Zagazoo goes to High School (Part 1)

A few years ago some friends bought our son a book called Zagazoo. It’s a charming allegorical tale of a young couple who receive delivery of a parcel containing a Zagazoo. Over the years the Zagazoo goes through various stages involving constant crying, mess-creating, temper tantrums and mood swings but suddenly one day turns into a young man with perfect manners.

For those of you with teen and pre-teen boys you may recognise the hairy yeti stage, as your overly-emotional Zagazoo eats you out of house and home in between his grunts. (Or hers, for that matter.)

This is hardly surprising as our adolescents are experiencing a period of huge psychological and physical changes. Erik Erikson identified 8 stages of development and named the adolescent stage as “identity versus role confusion”. Our children are trying to work out who they are, are increasing their independence (yet may be anxious about doing so), are coping with the hormonal surges associated with puberty and are trying to do all this with an adolescent brain. The adolescent brain is pretty damn awesome in many ways, but this is a period where the amygdala (the emotional epicentre of the brain) is growing but the prefrontal cortex (which controls rational executive functioning) isn’t fully developed. Bearing that in mind, it’s hardly surprising that our kids are highly moody and sometimes make poor decisions. (For further reading on this, see below.)

Change

In the midst of all this turmoil, we have the transition to High School to contend with. This is a time of anxiety for most kids; they are anxious about their known fears (for example, the stories that have been urban legends since I was at High School about heads being flushed down the toilet) and, perhaps worse, the unknown unknowns. My own darling Zagazoo is starting High School in February and I am expecting increased volatility in the weeks ahead.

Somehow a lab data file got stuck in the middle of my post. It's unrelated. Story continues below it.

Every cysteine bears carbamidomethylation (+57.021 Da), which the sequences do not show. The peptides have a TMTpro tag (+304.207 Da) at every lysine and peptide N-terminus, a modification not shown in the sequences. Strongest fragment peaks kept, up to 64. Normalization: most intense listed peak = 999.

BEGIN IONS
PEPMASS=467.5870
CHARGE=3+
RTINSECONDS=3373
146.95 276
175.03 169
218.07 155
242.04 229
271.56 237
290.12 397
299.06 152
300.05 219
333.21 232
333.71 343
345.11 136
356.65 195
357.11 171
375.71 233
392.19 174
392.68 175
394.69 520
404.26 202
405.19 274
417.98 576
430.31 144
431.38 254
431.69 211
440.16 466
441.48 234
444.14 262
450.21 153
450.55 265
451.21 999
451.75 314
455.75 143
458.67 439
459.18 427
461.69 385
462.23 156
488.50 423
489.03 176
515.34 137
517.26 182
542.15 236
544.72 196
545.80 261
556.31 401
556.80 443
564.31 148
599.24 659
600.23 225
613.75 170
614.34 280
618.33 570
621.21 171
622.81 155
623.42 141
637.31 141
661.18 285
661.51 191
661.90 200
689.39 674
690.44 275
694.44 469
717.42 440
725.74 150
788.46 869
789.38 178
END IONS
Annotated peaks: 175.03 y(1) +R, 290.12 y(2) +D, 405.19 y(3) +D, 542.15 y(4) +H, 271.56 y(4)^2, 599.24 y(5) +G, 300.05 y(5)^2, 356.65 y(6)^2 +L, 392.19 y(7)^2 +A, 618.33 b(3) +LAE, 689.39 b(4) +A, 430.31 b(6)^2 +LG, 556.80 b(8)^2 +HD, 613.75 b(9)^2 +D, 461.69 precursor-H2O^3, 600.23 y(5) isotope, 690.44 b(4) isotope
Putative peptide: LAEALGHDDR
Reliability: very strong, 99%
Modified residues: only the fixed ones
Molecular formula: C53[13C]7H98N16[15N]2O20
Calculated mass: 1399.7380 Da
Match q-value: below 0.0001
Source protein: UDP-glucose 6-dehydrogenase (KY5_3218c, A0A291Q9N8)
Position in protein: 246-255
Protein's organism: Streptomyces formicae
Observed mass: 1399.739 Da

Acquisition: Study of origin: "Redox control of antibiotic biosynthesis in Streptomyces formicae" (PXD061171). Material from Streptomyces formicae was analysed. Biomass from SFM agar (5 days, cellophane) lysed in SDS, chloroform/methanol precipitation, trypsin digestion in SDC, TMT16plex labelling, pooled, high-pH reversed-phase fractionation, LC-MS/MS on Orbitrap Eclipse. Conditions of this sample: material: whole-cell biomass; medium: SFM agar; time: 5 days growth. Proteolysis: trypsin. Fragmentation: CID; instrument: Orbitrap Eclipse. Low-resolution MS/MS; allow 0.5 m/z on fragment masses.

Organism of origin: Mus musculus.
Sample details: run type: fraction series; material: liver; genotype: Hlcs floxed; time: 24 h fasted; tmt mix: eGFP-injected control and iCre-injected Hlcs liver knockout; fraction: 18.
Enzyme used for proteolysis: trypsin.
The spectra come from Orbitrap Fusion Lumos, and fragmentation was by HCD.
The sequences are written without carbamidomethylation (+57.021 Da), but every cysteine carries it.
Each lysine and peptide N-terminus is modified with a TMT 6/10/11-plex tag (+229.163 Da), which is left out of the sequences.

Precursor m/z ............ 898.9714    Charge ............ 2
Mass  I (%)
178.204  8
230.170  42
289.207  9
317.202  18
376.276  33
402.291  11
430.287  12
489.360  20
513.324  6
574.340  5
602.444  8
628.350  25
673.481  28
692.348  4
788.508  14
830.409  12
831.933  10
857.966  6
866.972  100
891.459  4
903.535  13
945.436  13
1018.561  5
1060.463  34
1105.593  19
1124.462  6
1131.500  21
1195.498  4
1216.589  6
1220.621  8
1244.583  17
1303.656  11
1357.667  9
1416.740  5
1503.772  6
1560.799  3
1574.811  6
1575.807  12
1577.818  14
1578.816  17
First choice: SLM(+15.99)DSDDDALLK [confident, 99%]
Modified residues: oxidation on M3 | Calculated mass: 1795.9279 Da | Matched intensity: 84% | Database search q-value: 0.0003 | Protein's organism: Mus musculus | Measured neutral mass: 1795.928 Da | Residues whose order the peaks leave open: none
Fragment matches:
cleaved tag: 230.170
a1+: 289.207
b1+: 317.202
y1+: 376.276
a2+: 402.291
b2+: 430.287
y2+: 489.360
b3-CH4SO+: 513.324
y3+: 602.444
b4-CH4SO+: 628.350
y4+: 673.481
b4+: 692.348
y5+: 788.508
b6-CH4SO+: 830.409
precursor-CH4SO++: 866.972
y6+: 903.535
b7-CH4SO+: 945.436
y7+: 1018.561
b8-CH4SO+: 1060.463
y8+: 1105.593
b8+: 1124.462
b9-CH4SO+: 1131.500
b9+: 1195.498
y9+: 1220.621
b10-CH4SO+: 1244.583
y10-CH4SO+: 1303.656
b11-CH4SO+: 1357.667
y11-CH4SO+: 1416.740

High School brings with it increased challenges in the area of organisational skills, which may be particularly problematic for children with anxiety or special needs. Included in my son’s booklist for the year was a little book called “Study Hacks” (details below). This is a lovely little book, written at a very accessible level, with lots of handy tips broken into bite sized chunks.

This post is the first of a series about education. This week I will discuss things you can start to do now to get ready for High School and next week will be ideas for after term starts. In later weeks there’ll be posts about starting primary school and preparing for and attending university. Please feel free to share with anyone that you think may find them useful.

Preparing for High School – a few ideas

These tips are based on or adapted from my favourite ideas from the Study Hacks book, my own tips plus input from the parents in our school Facebook group – thank you to any of you who are reading this.

  • Go through the Study Hacks book with your child, one page per day, discussing it as you go. It shouldn’t take more than a few minutes. See which ideas they like and dislike and how they can be used/adapted as necessary.
  • Teach them techniques to deal with the inevitable self-doubting thoughts that arise. Study Hacks suggests imagining the negative thought as words spoken by a monkey and telling the monkey to get off your back and go grab a banana. Another technique, which I read in a book about Acceptance Commitment Therapy, suggests turning the negative thought into a silly ditty, perhaps “I’m stupid and I’ll never be able to do this” to the tune of “Happy Birthday”. The idea of this is to reduce the power of the thought so that it has less impact on you.
  • Build a victory card deck. Get your child to complete an index card each evening with something they’ve accomplished that day. The idea is that, when they’re doubting themselves, they can refer back to these cards and gain positive feedback. Start now so that by the time school starts they have a few built up. (It also may lead to them actively finding accomplishments to do each day, which can only be a good thing.)
  • Think holistically. Emotional and physical wellbeing, and ability to cope with stress, is improved when we have enough sleep, exercise and eat healthy food. As the holidays start to wind down, it may be time to gradually go back to term-time rather than holiday bedtime. Anxiety and stress are really tiring, so they’ll need more sleep than usual rather than less.